Fired Heater Classification According to Fluid Phase Behavior
Liquid phase only. These are mild services, and coking of tubes is seldom of concern. Heaters for circulating hot oil systems and pipeline heaters are in this category. These furnaces are usually single tube pass design.
Vapor phase only. The most common examples are the feed heater and interheaters of a catalytic reformer unit. Minimizing pressure drop is frequently important; this leads to multiple parallel tube passes. Steam superheating is another example.
Vaporizing. Vaporization of the process fluid begins partway through the heater, and as much as 50% vaporization may be reached at the outlet. (Complete vaporization should not be allowed to occur; the concern is deposit of dissolved material in the tubes.) Crude unit, visbreaker, and coker heaters are in the vaporizing category.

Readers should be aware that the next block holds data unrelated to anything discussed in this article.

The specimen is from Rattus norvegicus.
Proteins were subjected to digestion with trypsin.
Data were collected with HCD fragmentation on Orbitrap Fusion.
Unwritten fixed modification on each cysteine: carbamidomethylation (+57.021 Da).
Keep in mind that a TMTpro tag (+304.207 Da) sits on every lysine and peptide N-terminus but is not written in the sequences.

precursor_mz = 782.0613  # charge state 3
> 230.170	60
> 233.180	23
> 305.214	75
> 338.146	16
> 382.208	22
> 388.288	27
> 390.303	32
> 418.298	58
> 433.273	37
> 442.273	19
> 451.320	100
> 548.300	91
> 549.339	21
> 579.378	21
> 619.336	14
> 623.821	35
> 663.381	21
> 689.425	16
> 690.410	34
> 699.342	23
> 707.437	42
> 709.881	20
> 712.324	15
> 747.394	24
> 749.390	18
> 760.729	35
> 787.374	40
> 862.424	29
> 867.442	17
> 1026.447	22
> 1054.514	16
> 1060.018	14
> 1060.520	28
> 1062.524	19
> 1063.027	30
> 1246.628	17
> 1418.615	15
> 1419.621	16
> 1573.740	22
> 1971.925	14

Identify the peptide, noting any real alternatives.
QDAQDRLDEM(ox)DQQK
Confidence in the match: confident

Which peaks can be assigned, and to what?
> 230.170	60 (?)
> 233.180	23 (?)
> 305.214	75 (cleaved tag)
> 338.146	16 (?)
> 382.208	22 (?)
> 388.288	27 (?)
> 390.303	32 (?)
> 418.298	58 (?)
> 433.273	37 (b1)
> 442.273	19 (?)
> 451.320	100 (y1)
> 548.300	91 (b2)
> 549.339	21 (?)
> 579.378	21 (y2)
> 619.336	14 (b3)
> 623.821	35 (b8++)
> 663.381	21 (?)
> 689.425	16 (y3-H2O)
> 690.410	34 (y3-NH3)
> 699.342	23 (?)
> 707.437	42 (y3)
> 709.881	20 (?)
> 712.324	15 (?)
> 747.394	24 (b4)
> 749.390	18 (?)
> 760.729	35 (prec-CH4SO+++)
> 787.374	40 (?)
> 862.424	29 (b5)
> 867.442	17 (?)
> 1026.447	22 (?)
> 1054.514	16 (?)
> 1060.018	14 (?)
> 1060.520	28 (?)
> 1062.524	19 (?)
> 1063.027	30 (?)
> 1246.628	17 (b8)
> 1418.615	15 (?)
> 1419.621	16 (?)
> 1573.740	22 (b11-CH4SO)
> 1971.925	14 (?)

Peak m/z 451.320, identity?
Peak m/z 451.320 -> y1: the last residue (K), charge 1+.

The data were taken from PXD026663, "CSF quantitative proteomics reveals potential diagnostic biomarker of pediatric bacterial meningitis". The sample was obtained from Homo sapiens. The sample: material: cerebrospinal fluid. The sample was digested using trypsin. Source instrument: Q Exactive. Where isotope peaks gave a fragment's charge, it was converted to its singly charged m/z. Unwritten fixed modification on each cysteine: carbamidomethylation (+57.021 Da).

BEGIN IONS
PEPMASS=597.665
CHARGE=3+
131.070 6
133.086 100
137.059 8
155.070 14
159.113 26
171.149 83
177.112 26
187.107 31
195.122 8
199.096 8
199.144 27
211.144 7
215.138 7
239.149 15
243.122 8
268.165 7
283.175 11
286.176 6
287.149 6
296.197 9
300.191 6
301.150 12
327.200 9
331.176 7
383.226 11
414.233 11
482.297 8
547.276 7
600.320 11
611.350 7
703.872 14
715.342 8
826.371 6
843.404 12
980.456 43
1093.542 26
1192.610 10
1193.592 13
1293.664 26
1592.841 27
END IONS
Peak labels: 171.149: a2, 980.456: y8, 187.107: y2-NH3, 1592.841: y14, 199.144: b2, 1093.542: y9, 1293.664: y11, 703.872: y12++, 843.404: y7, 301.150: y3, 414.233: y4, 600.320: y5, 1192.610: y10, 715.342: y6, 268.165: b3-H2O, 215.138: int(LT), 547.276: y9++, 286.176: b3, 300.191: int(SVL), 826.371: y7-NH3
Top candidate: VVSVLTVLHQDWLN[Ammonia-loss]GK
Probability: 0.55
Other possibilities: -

Because of the high process temperatures required, proper flow regime throughout the tube coil is important to minimize tube coking. Fired reboilers for distillation columns are another example of vaporizing service. The process fluid in this case is a distillate, a lower-boiling material, and coking is of less concern.
Other two-phase. A reactor preheater in a hydroprocessing plant may handle a hydrogen/hydrocarbon mixture which is two-phase throughout the heater. Relatively little additional vaporization occurs in the heater; the duty is mainly sensible heat. Designing for proper flow regime will be less difficult than in vaporizers; on the other hand, assuring even distribution of two phases to all passes is very important.